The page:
Four of the group's first six singles for Motown, "I Want You Back," "ABC," "The Love You Save," and "I'll Be There,"--all released between late 1969 and mid-1971--went to Number 1 on the pop charts, and the other two, "Mama's Pearl" and "Never Can Say Goodbye," reached the Number 2 spot. "I Want You Back," "ABC," and "The Love You Save" were written and produced by the Corporation, a team consisting of Berry Gordy, Freddie Perren, Deke Richards, and Fonzie Mizell. The Jackson 5's next five singles, released in 1971 and 1972, only reached the Top 20 on the charts, but Michael picked up the slack with his solo releases. His first on Motown, "Got To Be There," reached Number 4 and was followed by "Rockin' Robin," which went to Number 2. Jermaine also began his solo career in 1972, and his second release, "Daddy's Home," reached Number 9. "The Jackson 5 were then a very timely group for black Americans," Jackson employee Steve Manning told Dave Marsh in Trapped. "It was the time of the Afro and black pride.... The kids identified with them not as stars, but as contemporaries fulfilling their fantasies of stardom."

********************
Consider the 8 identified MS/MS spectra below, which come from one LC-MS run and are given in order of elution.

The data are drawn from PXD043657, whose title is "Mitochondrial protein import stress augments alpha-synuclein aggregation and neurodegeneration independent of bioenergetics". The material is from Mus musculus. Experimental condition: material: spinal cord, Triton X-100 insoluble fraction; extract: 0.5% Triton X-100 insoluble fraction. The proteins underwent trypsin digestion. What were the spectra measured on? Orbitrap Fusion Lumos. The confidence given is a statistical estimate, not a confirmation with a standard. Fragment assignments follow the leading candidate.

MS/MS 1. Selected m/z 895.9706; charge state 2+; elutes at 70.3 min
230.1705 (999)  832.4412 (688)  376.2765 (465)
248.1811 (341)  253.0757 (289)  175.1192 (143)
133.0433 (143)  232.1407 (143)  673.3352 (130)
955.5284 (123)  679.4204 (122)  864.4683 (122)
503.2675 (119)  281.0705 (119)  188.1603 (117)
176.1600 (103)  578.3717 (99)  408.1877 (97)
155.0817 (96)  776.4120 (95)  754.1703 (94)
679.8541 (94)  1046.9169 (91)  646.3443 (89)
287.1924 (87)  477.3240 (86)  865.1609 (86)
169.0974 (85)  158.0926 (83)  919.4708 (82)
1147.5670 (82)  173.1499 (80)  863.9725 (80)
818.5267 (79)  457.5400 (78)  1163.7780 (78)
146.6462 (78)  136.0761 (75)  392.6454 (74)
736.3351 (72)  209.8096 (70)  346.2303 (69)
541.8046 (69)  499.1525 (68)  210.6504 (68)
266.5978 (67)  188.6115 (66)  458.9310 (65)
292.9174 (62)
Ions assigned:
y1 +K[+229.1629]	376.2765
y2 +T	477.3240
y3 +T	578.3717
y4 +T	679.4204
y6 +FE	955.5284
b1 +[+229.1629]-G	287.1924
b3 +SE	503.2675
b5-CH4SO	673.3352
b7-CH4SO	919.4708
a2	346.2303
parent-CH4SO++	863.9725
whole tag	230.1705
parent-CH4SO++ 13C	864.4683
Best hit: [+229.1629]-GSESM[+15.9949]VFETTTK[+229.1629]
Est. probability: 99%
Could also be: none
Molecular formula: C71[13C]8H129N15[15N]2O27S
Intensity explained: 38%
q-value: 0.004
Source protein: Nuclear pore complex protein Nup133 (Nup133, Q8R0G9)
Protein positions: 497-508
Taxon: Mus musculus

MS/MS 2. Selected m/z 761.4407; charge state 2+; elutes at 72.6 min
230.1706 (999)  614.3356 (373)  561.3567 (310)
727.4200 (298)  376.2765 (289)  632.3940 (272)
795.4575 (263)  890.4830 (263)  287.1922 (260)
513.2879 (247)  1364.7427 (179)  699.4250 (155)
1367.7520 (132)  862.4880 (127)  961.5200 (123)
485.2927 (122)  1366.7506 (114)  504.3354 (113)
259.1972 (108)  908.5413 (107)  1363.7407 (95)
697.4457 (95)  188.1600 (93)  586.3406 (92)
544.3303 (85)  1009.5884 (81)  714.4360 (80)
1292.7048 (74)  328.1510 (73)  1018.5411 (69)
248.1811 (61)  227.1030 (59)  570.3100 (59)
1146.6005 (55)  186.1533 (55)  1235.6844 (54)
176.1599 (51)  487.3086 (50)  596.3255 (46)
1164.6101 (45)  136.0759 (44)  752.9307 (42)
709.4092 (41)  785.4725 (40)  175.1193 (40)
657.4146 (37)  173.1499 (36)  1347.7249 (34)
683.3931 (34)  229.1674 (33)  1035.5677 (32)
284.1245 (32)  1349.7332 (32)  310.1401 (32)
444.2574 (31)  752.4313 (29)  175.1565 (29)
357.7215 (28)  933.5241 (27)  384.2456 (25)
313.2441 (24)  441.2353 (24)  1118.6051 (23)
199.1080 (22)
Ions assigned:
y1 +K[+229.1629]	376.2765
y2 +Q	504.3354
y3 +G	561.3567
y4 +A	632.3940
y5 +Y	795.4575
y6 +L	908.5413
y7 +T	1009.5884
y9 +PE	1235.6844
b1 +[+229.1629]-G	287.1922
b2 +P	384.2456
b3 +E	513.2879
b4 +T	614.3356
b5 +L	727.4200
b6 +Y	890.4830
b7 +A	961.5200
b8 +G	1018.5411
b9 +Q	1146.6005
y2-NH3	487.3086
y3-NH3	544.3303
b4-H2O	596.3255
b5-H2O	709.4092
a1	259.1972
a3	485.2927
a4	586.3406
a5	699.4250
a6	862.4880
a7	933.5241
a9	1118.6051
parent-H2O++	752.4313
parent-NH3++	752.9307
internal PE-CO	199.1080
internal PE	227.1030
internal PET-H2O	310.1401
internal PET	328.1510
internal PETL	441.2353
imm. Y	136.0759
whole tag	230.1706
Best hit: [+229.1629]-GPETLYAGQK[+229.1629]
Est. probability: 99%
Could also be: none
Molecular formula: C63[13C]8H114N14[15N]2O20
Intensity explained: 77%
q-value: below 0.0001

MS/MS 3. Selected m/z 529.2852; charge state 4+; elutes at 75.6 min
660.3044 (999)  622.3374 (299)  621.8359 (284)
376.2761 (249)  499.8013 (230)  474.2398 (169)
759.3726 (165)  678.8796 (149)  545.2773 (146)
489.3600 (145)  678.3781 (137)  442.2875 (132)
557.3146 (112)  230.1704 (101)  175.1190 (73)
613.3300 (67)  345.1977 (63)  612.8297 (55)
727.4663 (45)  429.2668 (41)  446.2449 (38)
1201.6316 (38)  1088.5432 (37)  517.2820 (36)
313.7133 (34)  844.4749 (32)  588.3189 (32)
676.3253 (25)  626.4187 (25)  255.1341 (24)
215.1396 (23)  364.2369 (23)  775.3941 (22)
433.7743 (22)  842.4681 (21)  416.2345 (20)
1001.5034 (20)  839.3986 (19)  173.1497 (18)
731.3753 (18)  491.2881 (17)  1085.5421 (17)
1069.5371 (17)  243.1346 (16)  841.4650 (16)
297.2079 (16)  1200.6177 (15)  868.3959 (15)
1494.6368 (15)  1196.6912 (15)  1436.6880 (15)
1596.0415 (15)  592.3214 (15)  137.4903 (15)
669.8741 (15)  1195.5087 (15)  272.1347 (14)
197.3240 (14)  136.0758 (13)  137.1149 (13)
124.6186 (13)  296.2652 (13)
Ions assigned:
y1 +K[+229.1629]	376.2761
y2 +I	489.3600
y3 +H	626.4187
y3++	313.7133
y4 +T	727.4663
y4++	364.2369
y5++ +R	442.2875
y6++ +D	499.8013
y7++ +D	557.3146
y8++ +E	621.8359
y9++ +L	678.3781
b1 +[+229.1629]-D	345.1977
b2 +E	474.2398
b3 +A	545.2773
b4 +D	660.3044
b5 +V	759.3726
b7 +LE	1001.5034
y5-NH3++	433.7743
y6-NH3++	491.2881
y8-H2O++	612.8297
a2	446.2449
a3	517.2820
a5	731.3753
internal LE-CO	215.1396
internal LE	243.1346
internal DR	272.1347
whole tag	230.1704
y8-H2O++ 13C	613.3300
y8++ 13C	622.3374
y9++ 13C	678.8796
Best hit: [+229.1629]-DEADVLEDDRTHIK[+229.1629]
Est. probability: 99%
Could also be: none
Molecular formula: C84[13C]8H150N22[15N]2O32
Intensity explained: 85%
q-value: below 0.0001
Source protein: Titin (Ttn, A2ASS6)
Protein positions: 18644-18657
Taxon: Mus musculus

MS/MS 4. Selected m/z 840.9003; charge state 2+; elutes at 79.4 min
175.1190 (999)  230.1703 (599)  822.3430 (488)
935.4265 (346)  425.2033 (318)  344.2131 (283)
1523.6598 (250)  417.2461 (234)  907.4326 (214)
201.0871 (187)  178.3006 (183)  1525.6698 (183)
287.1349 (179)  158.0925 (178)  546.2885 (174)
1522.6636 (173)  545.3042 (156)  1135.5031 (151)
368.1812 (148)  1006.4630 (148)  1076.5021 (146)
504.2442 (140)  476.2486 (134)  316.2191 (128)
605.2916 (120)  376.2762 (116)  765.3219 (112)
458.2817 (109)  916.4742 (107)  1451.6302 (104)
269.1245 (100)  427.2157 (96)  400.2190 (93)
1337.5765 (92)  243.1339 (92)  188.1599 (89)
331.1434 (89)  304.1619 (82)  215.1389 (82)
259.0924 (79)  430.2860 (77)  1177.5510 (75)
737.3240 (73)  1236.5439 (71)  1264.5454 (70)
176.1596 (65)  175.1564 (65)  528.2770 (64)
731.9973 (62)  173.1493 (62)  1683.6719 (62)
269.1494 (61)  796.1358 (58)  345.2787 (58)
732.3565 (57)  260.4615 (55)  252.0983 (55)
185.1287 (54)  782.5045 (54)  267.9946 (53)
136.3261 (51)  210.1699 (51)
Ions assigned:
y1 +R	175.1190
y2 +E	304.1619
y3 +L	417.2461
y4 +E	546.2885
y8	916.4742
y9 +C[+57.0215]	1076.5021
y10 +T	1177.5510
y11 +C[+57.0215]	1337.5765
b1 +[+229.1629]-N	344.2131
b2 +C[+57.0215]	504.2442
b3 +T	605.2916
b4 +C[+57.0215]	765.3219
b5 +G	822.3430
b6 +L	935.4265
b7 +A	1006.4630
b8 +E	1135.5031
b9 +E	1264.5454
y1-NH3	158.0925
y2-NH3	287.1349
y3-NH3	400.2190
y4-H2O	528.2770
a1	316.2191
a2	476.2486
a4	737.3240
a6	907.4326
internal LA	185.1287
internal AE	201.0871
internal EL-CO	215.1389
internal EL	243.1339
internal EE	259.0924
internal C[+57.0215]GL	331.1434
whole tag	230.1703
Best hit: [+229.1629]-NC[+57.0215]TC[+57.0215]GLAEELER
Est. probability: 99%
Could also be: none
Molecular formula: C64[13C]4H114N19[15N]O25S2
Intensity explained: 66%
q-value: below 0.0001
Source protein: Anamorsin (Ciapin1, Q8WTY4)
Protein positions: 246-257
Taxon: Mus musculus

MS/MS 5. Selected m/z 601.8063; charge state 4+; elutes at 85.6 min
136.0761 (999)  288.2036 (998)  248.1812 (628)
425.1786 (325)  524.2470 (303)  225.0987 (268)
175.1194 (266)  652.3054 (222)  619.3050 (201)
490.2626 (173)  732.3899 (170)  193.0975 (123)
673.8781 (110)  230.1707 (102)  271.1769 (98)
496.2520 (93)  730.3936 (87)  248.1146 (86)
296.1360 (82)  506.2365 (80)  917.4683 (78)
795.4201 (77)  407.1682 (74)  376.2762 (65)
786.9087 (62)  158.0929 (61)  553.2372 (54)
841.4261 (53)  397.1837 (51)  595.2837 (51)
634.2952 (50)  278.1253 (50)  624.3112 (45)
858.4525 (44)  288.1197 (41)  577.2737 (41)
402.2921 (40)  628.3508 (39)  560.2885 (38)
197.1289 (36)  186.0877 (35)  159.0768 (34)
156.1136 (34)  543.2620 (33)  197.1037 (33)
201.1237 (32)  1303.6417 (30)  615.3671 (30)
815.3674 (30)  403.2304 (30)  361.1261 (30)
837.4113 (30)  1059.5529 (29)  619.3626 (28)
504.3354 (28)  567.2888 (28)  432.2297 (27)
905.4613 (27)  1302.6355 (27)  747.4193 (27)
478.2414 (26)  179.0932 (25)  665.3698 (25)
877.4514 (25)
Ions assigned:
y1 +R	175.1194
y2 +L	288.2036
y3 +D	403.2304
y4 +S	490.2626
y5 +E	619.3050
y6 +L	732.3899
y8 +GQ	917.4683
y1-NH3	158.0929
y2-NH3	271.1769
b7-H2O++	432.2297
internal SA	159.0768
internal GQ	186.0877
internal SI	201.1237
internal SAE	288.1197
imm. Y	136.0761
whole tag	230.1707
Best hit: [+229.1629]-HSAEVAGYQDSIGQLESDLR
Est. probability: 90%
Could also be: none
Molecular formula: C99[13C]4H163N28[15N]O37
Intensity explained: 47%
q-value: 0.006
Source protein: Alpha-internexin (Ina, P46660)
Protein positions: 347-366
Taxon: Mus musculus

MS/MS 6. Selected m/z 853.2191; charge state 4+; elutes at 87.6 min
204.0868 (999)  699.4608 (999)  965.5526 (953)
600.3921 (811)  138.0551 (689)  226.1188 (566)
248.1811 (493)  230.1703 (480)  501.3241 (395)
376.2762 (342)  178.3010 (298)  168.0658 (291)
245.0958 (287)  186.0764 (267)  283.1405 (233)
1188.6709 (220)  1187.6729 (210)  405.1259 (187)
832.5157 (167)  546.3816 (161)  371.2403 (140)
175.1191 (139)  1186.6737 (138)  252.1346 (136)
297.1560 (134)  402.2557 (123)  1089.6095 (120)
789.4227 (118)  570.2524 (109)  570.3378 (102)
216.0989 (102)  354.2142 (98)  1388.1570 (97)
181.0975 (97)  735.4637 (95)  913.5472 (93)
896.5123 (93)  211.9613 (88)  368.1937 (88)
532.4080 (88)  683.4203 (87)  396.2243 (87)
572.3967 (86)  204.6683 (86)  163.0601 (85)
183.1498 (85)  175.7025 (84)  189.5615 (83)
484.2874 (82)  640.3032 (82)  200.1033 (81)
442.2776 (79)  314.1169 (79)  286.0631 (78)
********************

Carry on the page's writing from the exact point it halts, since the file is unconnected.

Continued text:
The Jacksons were growing up, and in 1972 Tito and Jackie both got married. On December 15, 1973, Jermaine married Hazel Joy Gordy, Berry Gordy's daughter. The Jackson 5 left Motown in 1975 following a decline in their record sales and their popularity. There was also speculation that the Jacksons wanted to write and produce their own material, or at least select their own producers. At Motown, they were part of a hitmaking system that left them with little control over the material they recorded. In 1974, the low point of their career at Motown, none of their albums cracked the Top 20, including solo albums by Michael and Jermaine.